I remember my maternal grandparents as being the most generous and humble people I have ever known. They did not live outside of their means and would do anything for anyone without any thought of reward. I recall one time when I was about twelve, I went to the grocery store with them. There was a man outside begging. My grandmother walked into the grocery store, bought a sizeable gift card, walked out, and handed it to the man. I remember asking her in the car, “Gram, why did you do that? Aren’t you afraid he is going to waste it?” She said, “No, it is the right thing to do. If someone is in need, it is our duty to help them. That is what God wants.”

That moment will always stand out in my mind as a life-changing event. My grandparents never spoke of that again, but it has stuck with me for the better part of a quarter century. This was just one example of the many good deeds that I witnessed them do for others over the years, and not once did they ever expect recognition or reward for anything they did. They did it all because of their faith in Christ Jesus. They both truly were genuine disciples and great role models for me.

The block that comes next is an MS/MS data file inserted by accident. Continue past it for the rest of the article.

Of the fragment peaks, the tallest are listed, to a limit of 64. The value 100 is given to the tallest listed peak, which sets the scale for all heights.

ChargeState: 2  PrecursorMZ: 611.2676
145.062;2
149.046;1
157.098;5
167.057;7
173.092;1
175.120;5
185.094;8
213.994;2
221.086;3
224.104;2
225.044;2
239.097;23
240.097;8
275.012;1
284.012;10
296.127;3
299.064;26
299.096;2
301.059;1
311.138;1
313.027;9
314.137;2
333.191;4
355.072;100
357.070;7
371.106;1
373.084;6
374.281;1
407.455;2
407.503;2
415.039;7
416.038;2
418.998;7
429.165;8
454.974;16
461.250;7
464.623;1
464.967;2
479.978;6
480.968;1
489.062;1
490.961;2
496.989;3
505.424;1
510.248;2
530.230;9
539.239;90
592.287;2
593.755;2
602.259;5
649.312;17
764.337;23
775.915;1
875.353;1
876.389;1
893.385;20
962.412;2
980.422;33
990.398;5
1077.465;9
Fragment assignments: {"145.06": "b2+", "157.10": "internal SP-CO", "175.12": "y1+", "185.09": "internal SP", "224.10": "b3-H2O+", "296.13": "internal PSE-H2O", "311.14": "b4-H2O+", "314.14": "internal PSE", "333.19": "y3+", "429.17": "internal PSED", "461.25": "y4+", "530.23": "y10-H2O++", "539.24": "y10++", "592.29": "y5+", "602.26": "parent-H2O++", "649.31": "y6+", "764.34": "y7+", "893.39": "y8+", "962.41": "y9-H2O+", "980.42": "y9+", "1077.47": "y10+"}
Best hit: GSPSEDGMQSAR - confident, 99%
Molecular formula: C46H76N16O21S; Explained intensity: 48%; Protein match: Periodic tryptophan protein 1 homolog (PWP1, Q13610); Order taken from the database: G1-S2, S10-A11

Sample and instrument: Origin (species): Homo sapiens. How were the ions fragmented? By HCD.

While most people in the world will never hear of Bill and Dorothy Cordwell, they meant the world to me, my family, and anyone who did have the privilege of having their lives touched by these remarkable individuals. My grandmother returned home to Heaven seventeen years ago and my grandfather joined her nearly three years ago, and I still think of them daily. They were the type of people I wish everyone had in their lives, true examples of what it means to be a servant of Christ. I have never met a single person that had an unkind word about either of them. One of their favorite hymns was How Great Thou Art. The final verse of that hymn describes their lives perfectly: “When Christ shall come with shout of acclamation and take me home, what joy shall fill my heart! Then I shall bow in HUMBLE adoration, and there proclaim, my God, how great thou art!” I am proud to be their grandson, and I hope to continue the work that they started on earth!